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Introducing User Interface Libraries1:42 with Anwar Montasir
To create a consistent user experience across applications, design systems provide strict rules for designing and coding interactive elements, just as they provide a visual design language.
Visual design language guidelines, are the Legos of a design system.
These design elements are like building blocks
you piece together to construct almost any sort of application.
With rigid parameters to restrict their size, shape, material and connectivity.
It's unlikely, however, for a design system to stop there.
Once you understand the rules of applying color, typography, space, image, and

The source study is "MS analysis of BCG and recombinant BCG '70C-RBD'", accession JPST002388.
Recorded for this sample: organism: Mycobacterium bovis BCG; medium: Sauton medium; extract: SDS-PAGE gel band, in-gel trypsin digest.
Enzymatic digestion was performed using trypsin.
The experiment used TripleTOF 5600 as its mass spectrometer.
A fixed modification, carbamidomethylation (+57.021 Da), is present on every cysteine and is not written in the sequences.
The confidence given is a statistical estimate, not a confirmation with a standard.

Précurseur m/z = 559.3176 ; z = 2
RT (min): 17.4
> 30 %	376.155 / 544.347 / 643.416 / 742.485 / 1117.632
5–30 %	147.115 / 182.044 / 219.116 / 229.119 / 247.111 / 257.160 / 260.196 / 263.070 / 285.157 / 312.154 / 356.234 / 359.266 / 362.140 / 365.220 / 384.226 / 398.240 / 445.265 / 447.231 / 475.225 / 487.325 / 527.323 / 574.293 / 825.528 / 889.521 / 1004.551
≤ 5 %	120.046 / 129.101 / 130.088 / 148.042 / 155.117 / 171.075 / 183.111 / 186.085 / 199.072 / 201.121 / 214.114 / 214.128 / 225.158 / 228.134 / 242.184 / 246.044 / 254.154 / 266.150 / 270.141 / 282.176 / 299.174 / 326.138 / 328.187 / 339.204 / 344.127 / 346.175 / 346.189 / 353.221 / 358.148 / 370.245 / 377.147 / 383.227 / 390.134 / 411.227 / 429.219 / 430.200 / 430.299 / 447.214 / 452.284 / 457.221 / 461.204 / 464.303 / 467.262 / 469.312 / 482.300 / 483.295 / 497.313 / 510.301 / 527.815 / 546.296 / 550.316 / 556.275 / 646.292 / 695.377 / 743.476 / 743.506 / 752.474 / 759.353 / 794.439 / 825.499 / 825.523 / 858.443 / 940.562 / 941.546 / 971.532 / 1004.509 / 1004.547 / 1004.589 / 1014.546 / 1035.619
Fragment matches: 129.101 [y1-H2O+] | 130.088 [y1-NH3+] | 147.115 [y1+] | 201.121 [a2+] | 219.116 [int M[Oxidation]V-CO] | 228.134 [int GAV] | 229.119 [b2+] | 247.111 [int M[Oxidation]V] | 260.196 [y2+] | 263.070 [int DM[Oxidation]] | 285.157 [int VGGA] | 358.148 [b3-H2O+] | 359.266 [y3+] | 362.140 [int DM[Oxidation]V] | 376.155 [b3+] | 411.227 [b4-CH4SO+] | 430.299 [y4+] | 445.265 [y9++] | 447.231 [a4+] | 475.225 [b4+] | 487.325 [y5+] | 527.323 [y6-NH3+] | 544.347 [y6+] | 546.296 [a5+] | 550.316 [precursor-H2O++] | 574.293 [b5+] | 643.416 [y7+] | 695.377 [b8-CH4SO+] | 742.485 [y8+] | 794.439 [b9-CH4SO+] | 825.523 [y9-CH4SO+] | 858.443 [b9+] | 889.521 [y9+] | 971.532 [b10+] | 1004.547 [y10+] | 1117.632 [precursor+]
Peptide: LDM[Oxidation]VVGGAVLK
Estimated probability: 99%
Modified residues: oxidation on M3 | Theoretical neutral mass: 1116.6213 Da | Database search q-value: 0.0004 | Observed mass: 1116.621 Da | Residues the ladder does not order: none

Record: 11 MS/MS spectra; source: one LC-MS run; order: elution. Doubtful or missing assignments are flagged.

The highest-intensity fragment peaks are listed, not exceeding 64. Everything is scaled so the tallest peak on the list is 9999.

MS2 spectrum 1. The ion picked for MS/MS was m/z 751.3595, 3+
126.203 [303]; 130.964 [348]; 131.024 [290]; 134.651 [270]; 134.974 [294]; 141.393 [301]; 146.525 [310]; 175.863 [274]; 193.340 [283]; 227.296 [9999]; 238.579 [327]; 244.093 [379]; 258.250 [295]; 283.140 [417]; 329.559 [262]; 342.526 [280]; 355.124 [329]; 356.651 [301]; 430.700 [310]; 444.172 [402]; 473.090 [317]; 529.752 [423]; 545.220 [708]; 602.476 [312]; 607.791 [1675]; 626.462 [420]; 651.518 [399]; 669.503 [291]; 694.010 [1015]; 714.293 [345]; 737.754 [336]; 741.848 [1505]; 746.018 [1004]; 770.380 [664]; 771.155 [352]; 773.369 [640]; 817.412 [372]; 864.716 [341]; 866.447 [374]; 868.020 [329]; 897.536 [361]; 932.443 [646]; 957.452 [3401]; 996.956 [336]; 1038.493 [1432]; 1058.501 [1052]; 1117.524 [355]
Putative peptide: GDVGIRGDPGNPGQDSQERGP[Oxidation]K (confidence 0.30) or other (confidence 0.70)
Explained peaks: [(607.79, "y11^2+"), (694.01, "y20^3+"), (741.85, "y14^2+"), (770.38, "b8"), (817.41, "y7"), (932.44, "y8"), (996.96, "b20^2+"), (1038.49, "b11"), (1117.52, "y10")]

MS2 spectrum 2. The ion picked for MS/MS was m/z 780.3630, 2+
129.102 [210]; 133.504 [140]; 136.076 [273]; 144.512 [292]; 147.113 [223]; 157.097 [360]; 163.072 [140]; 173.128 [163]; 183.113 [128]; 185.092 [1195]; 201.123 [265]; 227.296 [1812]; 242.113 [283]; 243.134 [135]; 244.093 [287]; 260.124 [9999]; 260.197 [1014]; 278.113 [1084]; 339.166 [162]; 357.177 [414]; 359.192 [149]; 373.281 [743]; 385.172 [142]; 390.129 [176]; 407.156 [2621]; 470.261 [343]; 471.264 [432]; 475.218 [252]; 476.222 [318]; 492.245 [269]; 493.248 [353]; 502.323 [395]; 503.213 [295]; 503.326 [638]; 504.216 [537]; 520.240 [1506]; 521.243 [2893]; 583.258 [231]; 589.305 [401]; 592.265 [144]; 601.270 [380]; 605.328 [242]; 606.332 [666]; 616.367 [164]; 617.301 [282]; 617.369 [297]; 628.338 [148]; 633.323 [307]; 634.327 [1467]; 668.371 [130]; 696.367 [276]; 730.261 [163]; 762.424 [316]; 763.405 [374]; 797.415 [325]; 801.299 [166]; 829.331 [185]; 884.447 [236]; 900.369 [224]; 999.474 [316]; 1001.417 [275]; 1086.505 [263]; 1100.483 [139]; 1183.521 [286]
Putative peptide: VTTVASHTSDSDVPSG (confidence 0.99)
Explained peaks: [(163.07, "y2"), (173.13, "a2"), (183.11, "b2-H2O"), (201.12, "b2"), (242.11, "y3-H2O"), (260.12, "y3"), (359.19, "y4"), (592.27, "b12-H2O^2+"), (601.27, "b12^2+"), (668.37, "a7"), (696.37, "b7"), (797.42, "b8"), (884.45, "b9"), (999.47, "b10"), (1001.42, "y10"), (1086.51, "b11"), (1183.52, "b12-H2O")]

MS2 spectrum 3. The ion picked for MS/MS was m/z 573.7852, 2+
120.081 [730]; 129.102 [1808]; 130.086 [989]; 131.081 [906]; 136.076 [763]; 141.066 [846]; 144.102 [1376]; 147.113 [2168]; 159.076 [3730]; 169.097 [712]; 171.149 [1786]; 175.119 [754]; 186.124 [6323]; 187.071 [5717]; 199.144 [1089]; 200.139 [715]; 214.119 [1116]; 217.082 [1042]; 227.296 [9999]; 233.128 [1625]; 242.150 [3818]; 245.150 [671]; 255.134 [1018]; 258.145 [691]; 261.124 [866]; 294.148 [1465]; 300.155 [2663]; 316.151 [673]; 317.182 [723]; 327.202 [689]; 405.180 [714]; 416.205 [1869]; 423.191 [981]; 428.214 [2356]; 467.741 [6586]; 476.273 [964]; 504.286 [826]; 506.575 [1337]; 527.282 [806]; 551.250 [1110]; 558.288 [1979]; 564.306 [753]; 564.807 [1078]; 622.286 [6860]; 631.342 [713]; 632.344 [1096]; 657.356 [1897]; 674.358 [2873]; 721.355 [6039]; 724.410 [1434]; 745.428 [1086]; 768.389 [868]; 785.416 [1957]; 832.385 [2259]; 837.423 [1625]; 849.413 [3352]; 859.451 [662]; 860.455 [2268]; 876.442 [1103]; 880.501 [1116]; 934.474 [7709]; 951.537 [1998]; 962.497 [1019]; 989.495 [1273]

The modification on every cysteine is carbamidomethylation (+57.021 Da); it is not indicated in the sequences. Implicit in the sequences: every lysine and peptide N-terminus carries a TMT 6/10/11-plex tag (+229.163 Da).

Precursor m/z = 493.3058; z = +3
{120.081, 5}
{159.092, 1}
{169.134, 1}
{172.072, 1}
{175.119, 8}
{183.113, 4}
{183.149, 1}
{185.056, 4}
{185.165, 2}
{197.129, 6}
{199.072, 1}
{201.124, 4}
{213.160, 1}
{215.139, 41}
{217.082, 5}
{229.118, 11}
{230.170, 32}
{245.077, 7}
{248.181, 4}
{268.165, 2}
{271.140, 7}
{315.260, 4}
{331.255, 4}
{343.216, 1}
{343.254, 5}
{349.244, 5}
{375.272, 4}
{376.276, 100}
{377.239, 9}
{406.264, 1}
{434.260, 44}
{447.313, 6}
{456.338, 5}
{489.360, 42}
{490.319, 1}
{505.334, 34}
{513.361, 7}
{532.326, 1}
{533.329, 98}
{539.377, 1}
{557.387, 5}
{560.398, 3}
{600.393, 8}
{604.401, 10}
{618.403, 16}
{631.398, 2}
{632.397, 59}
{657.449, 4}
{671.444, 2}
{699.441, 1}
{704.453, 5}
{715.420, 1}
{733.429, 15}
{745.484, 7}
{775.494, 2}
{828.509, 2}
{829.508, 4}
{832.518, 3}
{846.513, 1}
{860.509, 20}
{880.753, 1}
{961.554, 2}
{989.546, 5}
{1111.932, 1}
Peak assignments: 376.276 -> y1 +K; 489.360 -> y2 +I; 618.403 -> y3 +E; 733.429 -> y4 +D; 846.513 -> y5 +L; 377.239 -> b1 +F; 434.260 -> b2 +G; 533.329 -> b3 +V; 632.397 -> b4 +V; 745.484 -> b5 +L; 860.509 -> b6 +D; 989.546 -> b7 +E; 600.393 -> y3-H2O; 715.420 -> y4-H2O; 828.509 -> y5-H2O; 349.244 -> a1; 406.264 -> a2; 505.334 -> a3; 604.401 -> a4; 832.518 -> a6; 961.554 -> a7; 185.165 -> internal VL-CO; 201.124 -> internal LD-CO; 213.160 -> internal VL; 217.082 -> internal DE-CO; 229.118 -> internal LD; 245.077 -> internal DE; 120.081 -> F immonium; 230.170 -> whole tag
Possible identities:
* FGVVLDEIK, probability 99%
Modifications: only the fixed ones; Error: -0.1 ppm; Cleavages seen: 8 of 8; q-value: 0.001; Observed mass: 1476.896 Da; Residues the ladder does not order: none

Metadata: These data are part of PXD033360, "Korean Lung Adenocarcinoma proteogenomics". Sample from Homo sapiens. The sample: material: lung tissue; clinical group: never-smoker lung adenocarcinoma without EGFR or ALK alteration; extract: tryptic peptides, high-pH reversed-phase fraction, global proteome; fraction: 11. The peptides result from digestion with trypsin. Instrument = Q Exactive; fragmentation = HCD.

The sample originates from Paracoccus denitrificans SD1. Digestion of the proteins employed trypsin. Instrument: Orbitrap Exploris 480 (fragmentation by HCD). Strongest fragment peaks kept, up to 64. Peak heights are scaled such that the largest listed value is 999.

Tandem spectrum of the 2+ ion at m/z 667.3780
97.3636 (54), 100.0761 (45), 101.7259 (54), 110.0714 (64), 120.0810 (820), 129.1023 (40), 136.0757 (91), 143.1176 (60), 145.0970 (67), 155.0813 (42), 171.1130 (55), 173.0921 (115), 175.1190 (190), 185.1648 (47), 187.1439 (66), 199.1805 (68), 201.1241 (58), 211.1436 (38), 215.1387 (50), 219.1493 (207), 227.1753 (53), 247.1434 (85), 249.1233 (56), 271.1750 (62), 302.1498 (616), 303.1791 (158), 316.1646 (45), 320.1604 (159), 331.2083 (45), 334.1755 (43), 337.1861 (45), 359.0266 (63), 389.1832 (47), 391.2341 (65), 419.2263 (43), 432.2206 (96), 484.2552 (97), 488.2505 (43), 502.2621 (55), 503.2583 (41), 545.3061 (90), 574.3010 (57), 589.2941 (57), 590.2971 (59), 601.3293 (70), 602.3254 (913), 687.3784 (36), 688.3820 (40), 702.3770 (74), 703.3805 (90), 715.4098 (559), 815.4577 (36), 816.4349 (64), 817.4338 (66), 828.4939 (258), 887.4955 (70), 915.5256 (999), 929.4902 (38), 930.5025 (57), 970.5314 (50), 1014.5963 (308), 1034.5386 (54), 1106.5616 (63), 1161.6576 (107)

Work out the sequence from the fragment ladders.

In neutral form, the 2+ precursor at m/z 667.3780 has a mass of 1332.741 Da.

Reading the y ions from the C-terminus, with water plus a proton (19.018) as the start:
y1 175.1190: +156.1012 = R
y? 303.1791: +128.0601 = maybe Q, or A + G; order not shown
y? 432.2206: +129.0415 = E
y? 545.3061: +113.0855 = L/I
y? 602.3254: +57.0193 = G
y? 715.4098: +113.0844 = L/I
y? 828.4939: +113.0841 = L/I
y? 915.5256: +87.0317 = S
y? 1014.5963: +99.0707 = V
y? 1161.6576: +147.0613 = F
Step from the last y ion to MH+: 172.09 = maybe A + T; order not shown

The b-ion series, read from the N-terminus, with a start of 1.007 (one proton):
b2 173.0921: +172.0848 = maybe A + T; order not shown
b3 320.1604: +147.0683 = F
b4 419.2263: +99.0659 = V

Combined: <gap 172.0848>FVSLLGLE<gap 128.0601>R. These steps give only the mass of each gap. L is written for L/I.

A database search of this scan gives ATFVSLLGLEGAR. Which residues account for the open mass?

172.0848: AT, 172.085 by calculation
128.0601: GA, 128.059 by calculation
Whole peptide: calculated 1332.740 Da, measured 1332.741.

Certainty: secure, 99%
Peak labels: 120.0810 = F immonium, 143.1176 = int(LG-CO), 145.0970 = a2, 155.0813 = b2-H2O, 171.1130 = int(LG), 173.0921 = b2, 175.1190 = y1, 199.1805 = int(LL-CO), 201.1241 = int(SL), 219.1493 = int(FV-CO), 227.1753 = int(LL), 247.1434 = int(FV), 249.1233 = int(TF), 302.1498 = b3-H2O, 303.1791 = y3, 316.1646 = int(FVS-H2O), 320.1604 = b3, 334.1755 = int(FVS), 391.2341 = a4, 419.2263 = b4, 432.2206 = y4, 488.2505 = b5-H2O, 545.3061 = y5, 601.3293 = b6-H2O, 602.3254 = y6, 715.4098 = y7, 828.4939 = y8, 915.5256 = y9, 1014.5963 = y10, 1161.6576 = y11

motion within the design system, you'll combine them into interactive elements.
The same way you might snap Legos together to form doors and windows,
stairs and bridges.
To create a consistent user experience across applications,
design systems provide strict rules for designing and coding interactive elements
just as they provide a visual design language.
These rules for interactive elements might be called
a User Interface Library, or a Component Library, or even a Pattern Library.
But whatever it's called, the goal is the same: to guide the style, implementation,
and functionality of interactive elements, and create a predictable and
accessible interactive experience across all applications.
In the next video, we'll explore a few examples and
see how design systems define and categorize interactive components.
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